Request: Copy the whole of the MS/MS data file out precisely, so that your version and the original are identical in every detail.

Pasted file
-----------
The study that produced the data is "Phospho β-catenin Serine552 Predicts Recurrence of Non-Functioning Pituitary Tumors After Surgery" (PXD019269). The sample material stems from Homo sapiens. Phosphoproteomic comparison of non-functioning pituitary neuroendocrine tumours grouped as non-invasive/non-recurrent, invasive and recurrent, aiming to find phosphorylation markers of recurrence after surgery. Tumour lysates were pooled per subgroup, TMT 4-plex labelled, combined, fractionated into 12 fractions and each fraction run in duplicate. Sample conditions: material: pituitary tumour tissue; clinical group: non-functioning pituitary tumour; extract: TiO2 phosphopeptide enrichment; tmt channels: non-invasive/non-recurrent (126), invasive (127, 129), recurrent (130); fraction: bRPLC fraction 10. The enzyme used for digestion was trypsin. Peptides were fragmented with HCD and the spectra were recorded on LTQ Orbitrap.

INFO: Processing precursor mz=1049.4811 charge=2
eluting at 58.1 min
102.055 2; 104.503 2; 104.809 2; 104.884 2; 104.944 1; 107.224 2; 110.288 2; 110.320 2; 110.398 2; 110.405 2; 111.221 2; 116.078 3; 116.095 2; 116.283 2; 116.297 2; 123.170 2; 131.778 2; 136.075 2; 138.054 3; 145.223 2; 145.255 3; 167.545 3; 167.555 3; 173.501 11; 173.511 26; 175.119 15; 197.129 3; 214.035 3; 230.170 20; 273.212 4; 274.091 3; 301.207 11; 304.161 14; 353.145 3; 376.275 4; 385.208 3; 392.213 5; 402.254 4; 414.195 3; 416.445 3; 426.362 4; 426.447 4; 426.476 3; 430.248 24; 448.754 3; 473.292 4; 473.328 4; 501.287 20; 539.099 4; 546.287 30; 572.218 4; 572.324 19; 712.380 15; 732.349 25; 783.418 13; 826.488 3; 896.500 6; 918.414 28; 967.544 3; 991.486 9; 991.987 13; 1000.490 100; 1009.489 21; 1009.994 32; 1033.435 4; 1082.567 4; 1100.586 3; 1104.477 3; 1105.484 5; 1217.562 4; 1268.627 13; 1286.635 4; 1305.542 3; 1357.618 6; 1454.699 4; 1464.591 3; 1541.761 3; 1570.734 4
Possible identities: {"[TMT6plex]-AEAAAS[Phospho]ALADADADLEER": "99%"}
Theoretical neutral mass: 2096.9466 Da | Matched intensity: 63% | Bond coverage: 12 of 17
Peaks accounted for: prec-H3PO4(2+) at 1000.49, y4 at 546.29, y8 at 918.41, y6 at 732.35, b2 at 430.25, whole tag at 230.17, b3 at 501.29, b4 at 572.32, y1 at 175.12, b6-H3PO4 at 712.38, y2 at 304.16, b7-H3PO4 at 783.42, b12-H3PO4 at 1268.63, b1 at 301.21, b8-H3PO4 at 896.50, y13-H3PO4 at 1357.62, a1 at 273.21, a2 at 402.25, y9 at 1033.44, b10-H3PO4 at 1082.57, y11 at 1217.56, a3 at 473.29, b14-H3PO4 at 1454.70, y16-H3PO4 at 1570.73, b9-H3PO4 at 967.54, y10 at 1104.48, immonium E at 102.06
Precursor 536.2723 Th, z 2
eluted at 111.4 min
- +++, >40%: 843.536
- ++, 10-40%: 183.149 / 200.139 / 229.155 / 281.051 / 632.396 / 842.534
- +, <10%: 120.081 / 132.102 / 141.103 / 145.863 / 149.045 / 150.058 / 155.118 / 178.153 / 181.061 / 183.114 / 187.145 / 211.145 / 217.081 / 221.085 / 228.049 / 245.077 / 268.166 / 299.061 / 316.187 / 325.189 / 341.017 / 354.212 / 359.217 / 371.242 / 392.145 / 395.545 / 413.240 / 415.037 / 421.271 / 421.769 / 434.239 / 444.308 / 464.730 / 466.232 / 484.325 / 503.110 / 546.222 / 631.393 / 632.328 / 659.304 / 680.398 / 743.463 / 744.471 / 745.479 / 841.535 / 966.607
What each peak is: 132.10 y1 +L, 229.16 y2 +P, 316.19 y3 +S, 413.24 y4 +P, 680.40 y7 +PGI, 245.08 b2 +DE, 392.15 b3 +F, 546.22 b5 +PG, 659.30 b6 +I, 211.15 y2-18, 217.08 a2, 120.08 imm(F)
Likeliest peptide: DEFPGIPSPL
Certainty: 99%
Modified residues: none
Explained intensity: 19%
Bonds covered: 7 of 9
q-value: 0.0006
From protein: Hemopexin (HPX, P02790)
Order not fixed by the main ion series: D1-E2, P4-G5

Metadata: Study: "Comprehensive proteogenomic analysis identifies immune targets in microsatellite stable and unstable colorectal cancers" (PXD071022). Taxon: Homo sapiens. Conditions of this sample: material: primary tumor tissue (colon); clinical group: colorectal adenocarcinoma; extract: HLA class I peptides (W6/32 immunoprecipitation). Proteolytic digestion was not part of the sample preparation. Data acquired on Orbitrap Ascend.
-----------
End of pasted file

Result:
The study that produced the data is "Phospho β-catenin Serine552 Predicts Recurrence of Non-Functioning Pituitary Tumors After Surgery" (PXD019269). The sample material stems from Homo sapiens. Phosphoproteomic comparison of non-functioning pituitary neuroendocrine tumours grouped as non-invasive/non-recurrent, invasive and recurrent, aiming to find phosphorylation markers of recurrence after surgery. Tumour lysates were pooled per subgroup, TMT 4-plex labelled, combined, fractionated into 12 fractions and each fraction run in duplicate. Sample conditions: material: pituitary tumour tissue; clinical group: non-functioning pituitary tumour; extract: TiO2 phosphopeptide enrichment; tmt channels: non-invasive/non-recurrent (126), invasive (127, 129), recurrent (130); fraction: bRPLC fraction 10. The enzyme used for digestion was trypsin. Peptides were fragmented with HCD and the spectra were recorded on LTQ Orbitrap.

INFO: Processing precursor mz=1049.4811 charge=2
eluting at 58.1 min
102.055 2; 104.503 2; 104.809 2; 104.884 2; 104.944 1; 107.224 2; 110.288 2; 110.320 2; 110.398 2; 110.405 2; 111.221 2; 116.078 3; 116.095 2; 116.283 2; 116.297 2; 123.170 2; 131.778 2; 136.075 2; 138.054 3; 145.223 2; 145.255 3; 167.545 3; 167.555 3; 173.501 11; 173.511 26; 175.119 15; 197.129 3; 214.035 3; 230.170 20; 273.212 4; 274.091 3; 301.207 11; 304.161 14; 353.145 3; 376.275 4; 385.208 3; 392.213 5; 402.254 4; 414.195 3; 416.445 3; 426.362 4; 426.447 4; 426.476 3; 430.248 24; 448.754 3; 473.292 4; 473.328 4; 501.287 20; 539.099 4; 546.287 30; 572.218 4; 572.324 19; 712.380 15; 732.349 25; 783.418 13; 826.488 3; 896.500 6; 918.414 28; 967.544 3; 991.486 9; 991.987 13; 1000.490 100; 1009.489 21; 1009.994 32; 1033.435 4; 1082.567 4; 1100.586 3; 1104.477 3; 1105.484 5; 1217.562 4; 1268.627 13; 1286.635 4; 1305.542 3; 1357.618 6; 1454.699 4; 1464.591 3; 1541.761 3; 1570.734 4
Possible identities: {"[TMT6plex]-AEAAAS[Phospho]ALADADADLEER": "99%"}
Theoretical neutral mass: 2096.9466 Da | Matched intensity: 63% | Bond coverage: 12 of 17
Peaks accounted for: prec-H3PO4(2+) at 1000.49, y4 at 546.29, y8 at 918.41, y6 at 732.35, b2 at 430.25, whole tag at 230.17, b3 at 501.29, b4 at 572.32, y1 at 175.12, b6-H3PO4 at 712.38, y2 at 304.16, b7-H3PO4 at 783.42, b12-H3PO4 at 1268.63, b1 at 301.21, b8-H3PO4 at 896.50, y13-H3PO4 at 1357.62, a1 at 273.21, a2 at 402.25, y9 at 1033.44, b10-H3PO4 at 1082.57, y11 at 1217.56, a3 at 473.29, b14-H3PO4 at 1454.70, y16-H3PO4 at 1570.73, b9-H3PO4 at 967.54, y10 at 1104.48, immonium E at 102.06
Precursor 536.2723 Th, z 2
eluted at 111.4 min
- +++, >40%: 843.536
- ++, 10-40%: 183.149 / 200.139 / 229.155 / 281.051 / 632.396 / 842.534
- +, <10%: 120.081 / 132.102 / 141.103 / 145.863 / 149.045 / 150.058 / 155.118 / 178.153 / 181.061 / 183.114 / 187.145 / 211.145 / 217.081 / 221.085 / 228.049 / 245.077 / 268.166 / 299.061 / 316.187 / 325.189 / 341.017 / 354.212 / 359.217 / 371.242 / 392.145 / 395.545 / 413.240 / 415.037 / 421.271 / 421.769 / 434.239 / 444.308 / 464.730 / 466.232 / 484.325 / 503.110 / 546.222 / 631.393 / 632.328 / 659.304 / 680.398 / 743.463 / 744.471 / 745.479 / 841.535 / 966.607
What each peak is: 132.10 y1 +L, 229.16 y2 +P, 316.19 y3 +S, 413.24 y4 +P, 680.40 y7 +PGI, 245.08 b2 +DE, 392.15 b3 +F, 546.22 b5 +PG, 659.30 b6 +I, 211.15 y2-18, 217.08 a2, 120.08 imm(F)
Likeliest peptide: DEFPGIPSPL
Certainty: 99%
Modified residues: none
Explained intensity: 19%
Bonds covered: 7 of 9
q-value: 0.0006
From protein: Hemopexin (HPX, P02790)
Order not fixed by the main ion series: D1-E2, P4-G5

Metadata: Study: "Comprehensive proteogenomic analysis identifies immune targets in microsatellite stable and unstable colorectal cancers" (PXD071022). Taxon: Homo sapiens. Conditions of this sample: material: primary tumor tissue (colon); clinical group: colorectal adenocarcinoma; extract: HLA class I peptides (W6/32 immunoprecipitation). Proteolytic digestion was not part of the sample preparation. Data acquired on Orbitrap Ascend.